United States District Court, N.D. Ohio, Eastern Division
MEMORANDUM OPINION AND ORDER
William H. Baughman, Jr. United States Magistrate Judge.
is an action by Daniel E. Welsandt under 42 U.S.C. §
405(g) for judicial review of the final decision of the
Commissioner of Social Security denying his applications for
disability insurance benefits and supplemental security
income. The Commissioner has
answered and filed the transcript of the
administrative record. Under my initial and procedural orders, the
parties have briefed their positions and filed supplemental
charts and the fact sheet. They have
participated in a telephonic oral argument.
Background facts and decision of the Administrative Law Judge
who was 49 years old at the time of the administrative
hearing,  has a ninth grade
education. He is not married, lives alone, and does
not have any children.
ALJ, whose decision became the final decision of the
Commissioner, found that Welsandt had the following severe
impairments: cervical degenerative disc disease, status post
C5-6 microdiscectomy and fusion; lumbar degenerative disc
disease; bilateral shoulder degenerative joint disease,
status post arthroscopy; ulcerative colitis; and depressive
disorder (20CFR 404.1520(c) and 416.920(c)).
concluding that the relevant impairments did not meet or
equal a listing, the ALJ made the following finding regarding
Welsandt's residual functional capacity
Since August 1, 2008, the claimant has retained the residual
functional capacity to perform all basic work activities
described in 20 CFR 404.1521, 404.1545, 416.921 and 416.945
subject to the following limitations: lifting/carrying up to
10 pounds frequently and 20 pounds occasionally;
standing/walking for approximately six hours in an eight hour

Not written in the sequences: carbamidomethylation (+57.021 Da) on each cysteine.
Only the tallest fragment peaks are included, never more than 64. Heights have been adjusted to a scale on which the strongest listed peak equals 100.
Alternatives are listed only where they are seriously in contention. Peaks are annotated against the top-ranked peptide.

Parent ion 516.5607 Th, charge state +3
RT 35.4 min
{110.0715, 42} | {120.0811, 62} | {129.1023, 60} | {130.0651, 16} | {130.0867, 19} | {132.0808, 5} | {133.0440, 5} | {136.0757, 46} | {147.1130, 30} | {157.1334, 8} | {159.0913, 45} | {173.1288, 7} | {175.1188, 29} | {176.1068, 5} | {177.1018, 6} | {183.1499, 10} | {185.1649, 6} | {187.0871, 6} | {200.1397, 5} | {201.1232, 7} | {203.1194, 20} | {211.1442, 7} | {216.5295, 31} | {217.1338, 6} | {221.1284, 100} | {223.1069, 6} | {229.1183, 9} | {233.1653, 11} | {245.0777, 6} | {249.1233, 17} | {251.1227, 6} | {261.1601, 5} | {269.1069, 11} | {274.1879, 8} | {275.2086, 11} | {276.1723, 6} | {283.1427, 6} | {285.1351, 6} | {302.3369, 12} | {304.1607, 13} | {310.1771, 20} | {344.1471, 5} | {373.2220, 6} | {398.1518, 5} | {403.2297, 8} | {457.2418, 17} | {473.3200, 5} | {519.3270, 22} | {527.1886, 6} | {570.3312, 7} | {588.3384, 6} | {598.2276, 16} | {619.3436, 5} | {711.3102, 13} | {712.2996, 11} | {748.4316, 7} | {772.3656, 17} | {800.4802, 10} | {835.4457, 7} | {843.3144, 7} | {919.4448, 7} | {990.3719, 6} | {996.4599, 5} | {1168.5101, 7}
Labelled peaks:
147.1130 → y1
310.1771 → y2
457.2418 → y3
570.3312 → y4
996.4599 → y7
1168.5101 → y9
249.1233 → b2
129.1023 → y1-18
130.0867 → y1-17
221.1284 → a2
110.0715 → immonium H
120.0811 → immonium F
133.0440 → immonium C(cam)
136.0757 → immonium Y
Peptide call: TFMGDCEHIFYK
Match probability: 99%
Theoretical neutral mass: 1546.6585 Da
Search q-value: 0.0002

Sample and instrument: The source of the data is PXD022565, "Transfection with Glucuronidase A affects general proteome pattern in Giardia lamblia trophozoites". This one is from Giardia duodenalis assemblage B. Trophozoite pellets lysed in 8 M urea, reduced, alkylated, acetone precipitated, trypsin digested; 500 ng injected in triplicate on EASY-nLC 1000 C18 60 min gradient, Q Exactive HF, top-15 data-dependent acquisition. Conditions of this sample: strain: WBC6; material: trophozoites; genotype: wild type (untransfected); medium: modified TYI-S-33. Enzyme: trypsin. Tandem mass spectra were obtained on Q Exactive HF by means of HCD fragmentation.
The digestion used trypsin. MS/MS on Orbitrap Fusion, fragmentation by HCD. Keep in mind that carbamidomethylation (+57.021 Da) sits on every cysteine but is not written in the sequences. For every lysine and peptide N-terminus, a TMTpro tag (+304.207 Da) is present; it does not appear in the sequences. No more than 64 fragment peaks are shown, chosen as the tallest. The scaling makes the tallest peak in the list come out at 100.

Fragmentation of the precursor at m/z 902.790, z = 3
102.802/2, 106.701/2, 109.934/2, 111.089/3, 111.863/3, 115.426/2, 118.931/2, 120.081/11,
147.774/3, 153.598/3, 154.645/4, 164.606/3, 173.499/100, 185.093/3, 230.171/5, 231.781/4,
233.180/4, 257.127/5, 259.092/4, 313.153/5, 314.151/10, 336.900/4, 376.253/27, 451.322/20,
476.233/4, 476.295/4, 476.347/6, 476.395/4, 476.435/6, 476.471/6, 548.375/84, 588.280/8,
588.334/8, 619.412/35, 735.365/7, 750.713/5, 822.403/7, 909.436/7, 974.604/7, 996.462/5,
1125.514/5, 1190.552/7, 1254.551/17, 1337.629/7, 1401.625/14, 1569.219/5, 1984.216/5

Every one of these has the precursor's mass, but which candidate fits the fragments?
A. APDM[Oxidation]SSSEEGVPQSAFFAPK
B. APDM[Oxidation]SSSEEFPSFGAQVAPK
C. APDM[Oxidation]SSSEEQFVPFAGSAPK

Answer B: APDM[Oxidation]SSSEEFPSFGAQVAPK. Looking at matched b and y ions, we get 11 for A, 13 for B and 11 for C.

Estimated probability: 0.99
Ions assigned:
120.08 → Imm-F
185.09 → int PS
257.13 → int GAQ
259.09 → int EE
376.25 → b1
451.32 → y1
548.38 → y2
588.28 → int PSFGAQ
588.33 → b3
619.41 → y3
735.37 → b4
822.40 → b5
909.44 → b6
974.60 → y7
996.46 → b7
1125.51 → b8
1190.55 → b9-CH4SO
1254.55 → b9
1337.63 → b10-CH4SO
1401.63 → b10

workday; sitting for approximately six hours in an eight hour
workday; never climb ladders, ropes, or scaffolds;
occasionally climb ramps or stairs, stoop, kneel, crouch and
crawl; frequently balance; occasional bilateral reaching
overhead; and limited to simple more complex tasks (SVP1 to
SVP3) with no fast-paced work and no strict production
on that residual functional capacity, the ALJ found Welsandt
capable of his past relevant work as an industrial cleaner
and, therefore, not under a disability.
Issues on judicial review
asks for reversal of the Commissioner's decision on the
ground that it does not have the support of substantial
evidence in the administrative record. Specifically, Welsandt
presents the following issues for judicial review:
• Whether the ALJ erred in failing to properly evaluate
plaintiff's pain and the effect of pain on
plaintiff's capacity to perform work.
• Whether the ALJ's assessment of plaintiff's
RFC is supported by substantial evidence.
reasons that follow, I will conclude that the ALJ's
finding of no disability is supported by substantial evidence
and, therefore, must be affirmed.
Standards of review
Sixth Circuit in Buxton v. Halter reemphasized the
standard of review applicable to decisions of the ALJs in
Congress has provided for federal court review of Social
Security administrative decisions. 42 U.S.C. § 405(g).
However, the scope of review is limited under 42 U.S.C.
§ 405(g): “The findings of the Secretary as to any
fact, if supported by substantial evidence, shall be
conclusive....” In other words, on review of the
Commissioner's decision that claimant is not totally
disabled within the meaning of the Social Security Act, the
only issue reviewable by this court is whether the decision
is supported by substantial evidence. Substantial evidence is
“ ‘more than a mere scintilla. It means such
relevant evidence as a reasonable mind might accept as
adequate to support a conclusion.' ”
The findings of the Commissioner are not subject to reversal
merely because there exists in the record substantial
evidence to support a different conclusion. This is so
because there is a “zone of choice” within which
the Commissioner can act, without the fear of court
in the context of a jury trial, all that is necessary to
affirm is that reasonable minds could reach different
conclusions on the evidence. If such is the case, the
Commissioner survives “a directed verdict” and
wins. The court may not disturb the
Commissioner's findings, even if the preponderance of the
evidence favors the claimant.
review the findings of the ALJ at issue here consistent with
that deferential standard.
Application of standards
matter initially focuses on whether the ALJ properly analyzed
the claimant's assertions of disabling pain. Moreover,
Welsandt contends that relying on the “outdated”
reports of reviewing sources to the effect that Welsandt is
capable of a ...